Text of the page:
On the occasion of world day against child labour that was observed around the globe on June 12, 2016, 17 trafficked children were rescued from trains and placement agencies in New Delhi.
The problem of human trafficking remains significant in India. People are frequently illegally trafficked through the country for the purposes of commercial sexual exploitation and forced or bonded labour.
As a run up to the world day against child labour, anti human trafficking week was observed in the capital under which the Delhi police and Bachpan Bachao Andolan (BBA) workers raided an agency in West Delhi from where seven minor girls and a girl aged 21, were rescued. Of the seven girls, four were from Assam and three from Jharkhand.
The 21 year old girl was working as a domestic helper in a household and the owner of the placement agency was taking money from her employer but refused to pay her and locked her in a room.
The crime branch of Delhi police also rescued nine boys from two trains, who were working as child labourers. Five of them were rescued from Magadhshila Express and four from Poorva Express.
According to police, two human traffickers were also arrested on the same day.
As per the reports of Global Slavery Index 2016, released by the human rights organisation Walk Free Foundation, India has the largest number of trafficked population in the world with over 18 million people trapped as sex workers, beggars, bonded labour and child soldiers.
Nearly 1.4 pc of India’s population is under slavery that makes the country stand at fourth position among 167 nations.
Most of the trafficked minors are lured by agents to work in big cities and earn good money. These are then pushed into bonded labour through illegal placement agencies that cater to the rising demand of domestic helps.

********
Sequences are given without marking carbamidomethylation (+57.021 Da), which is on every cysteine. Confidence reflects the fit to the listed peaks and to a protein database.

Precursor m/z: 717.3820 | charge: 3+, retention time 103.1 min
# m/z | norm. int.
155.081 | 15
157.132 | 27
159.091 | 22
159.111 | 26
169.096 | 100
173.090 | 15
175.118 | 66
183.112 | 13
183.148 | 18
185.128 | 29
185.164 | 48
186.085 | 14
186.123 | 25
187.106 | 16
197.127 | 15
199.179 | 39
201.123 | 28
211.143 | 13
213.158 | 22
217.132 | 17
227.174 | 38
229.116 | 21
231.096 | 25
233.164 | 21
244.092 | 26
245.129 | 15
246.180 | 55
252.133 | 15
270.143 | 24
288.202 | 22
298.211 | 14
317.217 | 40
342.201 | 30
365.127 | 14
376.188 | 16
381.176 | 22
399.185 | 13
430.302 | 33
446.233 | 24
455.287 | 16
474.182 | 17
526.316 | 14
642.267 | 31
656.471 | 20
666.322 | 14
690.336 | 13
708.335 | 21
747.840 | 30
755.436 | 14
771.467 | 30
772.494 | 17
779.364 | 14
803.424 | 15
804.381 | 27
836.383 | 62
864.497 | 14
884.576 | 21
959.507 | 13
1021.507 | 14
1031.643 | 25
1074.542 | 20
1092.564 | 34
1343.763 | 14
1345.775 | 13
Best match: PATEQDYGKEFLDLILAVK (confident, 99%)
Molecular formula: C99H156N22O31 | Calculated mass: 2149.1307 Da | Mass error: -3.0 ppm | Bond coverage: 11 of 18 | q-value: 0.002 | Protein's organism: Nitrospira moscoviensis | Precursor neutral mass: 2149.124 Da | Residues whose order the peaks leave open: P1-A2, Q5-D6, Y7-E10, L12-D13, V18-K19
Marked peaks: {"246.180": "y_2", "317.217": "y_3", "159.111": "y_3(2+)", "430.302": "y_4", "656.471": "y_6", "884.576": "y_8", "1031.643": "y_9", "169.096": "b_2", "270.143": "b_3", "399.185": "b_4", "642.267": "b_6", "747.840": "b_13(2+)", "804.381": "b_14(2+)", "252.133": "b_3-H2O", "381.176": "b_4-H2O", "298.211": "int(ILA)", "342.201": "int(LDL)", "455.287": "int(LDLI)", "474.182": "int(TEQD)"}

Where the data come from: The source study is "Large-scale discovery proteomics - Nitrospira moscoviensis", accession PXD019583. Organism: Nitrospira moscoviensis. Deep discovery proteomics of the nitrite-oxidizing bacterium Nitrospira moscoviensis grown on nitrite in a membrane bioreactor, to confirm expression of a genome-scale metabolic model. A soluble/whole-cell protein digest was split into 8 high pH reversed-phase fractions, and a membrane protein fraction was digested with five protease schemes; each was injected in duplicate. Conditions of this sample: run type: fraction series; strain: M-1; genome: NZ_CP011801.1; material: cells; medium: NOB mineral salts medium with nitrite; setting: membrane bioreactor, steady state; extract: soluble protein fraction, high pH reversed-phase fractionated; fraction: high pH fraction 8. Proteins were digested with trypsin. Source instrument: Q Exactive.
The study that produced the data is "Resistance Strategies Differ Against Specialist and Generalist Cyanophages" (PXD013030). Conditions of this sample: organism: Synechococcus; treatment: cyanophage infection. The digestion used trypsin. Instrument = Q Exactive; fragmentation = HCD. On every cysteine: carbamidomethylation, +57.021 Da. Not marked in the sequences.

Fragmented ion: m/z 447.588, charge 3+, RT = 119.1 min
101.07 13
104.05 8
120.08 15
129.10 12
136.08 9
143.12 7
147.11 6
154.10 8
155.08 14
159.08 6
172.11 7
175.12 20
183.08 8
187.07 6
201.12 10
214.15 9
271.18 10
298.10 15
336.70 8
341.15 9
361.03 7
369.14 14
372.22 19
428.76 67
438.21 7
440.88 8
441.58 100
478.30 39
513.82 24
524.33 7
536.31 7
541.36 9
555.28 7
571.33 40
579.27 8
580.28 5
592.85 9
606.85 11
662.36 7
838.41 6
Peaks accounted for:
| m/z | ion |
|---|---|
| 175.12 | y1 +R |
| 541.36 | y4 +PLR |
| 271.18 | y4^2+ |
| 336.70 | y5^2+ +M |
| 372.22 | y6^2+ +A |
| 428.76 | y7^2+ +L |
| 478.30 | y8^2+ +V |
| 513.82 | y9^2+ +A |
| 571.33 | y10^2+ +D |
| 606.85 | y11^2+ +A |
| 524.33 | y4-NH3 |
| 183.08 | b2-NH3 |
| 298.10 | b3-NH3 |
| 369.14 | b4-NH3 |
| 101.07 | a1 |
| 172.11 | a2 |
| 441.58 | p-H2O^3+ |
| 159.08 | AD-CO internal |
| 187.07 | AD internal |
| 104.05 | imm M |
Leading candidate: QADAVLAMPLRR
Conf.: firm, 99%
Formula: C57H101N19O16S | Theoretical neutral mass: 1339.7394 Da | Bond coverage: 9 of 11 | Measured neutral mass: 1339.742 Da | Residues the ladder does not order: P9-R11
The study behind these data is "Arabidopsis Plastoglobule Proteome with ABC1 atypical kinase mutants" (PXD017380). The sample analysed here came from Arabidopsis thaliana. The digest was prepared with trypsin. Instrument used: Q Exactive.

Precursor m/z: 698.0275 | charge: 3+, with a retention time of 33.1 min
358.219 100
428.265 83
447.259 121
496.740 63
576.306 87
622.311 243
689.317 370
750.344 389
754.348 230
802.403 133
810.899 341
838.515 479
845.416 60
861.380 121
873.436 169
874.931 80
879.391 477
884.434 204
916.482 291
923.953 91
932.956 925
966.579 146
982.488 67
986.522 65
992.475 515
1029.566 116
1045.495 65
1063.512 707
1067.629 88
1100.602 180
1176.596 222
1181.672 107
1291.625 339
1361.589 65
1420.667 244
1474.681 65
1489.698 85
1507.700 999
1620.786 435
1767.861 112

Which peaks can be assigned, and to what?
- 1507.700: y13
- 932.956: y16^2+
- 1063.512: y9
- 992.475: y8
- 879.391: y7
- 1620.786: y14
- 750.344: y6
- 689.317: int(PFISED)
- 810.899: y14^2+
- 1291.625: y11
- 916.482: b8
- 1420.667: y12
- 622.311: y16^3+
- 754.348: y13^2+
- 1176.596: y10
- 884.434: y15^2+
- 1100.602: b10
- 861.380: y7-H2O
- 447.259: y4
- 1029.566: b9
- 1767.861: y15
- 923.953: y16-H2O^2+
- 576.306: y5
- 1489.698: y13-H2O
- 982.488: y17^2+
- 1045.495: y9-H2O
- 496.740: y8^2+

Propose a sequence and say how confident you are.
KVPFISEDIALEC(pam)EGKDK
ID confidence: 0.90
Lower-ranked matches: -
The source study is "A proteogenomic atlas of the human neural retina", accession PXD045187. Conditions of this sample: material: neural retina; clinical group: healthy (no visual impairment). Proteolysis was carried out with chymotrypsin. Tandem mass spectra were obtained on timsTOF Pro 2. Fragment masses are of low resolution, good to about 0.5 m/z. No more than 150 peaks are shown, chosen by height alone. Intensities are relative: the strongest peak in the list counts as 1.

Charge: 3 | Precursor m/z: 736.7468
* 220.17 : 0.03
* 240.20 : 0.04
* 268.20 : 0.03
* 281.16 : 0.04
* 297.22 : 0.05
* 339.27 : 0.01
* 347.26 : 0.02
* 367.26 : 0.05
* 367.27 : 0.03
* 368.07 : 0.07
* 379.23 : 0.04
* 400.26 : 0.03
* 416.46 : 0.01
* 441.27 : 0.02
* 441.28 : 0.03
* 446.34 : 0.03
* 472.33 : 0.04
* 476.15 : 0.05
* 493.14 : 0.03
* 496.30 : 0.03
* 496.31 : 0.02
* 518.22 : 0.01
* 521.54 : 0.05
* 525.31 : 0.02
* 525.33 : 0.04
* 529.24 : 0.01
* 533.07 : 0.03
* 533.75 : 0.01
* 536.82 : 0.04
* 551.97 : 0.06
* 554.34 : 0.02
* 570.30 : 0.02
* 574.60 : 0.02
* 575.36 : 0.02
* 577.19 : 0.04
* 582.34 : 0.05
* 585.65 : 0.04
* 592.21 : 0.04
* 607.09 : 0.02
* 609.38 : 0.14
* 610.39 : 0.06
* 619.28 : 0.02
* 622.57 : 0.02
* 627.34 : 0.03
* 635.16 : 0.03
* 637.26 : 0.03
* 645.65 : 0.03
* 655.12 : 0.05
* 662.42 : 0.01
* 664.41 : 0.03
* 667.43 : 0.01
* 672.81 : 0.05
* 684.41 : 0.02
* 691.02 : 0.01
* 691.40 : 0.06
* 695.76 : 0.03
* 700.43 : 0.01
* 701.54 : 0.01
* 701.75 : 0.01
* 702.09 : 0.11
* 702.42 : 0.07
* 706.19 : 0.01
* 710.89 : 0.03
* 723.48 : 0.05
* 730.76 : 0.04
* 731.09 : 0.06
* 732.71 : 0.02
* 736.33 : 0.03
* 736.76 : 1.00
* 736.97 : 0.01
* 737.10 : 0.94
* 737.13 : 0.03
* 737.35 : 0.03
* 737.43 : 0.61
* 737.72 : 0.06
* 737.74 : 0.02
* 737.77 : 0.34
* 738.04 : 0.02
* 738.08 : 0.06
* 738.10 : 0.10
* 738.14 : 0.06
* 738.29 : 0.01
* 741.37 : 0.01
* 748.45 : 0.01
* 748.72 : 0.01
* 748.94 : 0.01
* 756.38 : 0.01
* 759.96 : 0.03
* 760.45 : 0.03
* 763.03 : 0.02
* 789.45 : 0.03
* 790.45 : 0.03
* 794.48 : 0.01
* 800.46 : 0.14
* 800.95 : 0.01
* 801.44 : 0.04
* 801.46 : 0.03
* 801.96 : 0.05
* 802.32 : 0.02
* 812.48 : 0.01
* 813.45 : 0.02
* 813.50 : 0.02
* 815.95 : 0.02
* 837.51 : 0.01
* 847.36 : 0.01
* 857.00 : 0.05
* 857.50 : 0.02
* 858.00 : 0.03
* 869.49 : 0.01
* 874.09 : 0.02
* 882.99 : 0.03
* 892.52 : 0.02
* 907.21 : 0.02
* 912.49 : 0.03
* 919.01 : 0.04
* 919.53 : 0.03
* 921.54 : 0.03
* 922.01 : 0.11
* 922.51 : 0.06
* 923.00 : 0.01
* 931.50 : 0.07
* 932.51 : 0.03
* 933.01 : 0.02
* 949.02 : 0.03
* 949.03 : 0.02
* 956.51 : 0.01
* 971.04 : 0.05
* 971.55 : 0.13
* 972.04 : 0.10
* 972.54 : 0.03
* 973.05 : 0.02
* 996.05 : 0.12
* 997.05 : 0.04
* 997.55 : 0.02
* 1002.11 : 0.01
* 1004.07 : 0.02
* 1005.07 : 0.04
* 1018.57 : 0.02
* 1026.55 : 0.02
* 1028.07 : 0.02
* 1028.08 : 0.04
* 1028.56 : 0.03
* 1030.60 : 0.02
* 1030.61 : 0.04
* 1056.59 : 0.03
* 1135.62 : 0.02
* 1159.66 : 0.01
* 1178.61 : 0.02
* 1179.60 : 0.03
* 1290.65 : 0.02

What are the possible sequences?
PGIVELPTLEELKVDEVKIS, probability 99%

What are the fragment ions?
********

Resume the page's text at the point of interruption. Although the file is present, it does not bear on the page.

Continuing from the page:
More than 200 illegal placement agencies are operating in west Delhi alone and the police must initiate a crackdown against them.
BBA and the Delhi police are working together to raid railway stations as most of the children who are trafficked from Assam, Jharkhand and Bihar are brought to Delhi via trains.
The problem of human trafficking is increasing even after many illegal traffickers are arrested every year. In June 2015, police arrested Lata Lakhra, who was the head of a massive trafficking racket.
She called herself a household maid but actually owned an illegal placement agency in West Delhi where she trafficked nearly 1500 children from Jharkhand alone.
This is not the first time when the capital has come under the radar for human trafficking. With the increasing number of illegal trade of young girls being sold into prostitution, forced marriage and domestic labour, among others, Delhi is becoming the central part of the wheel for human trafficking in the country.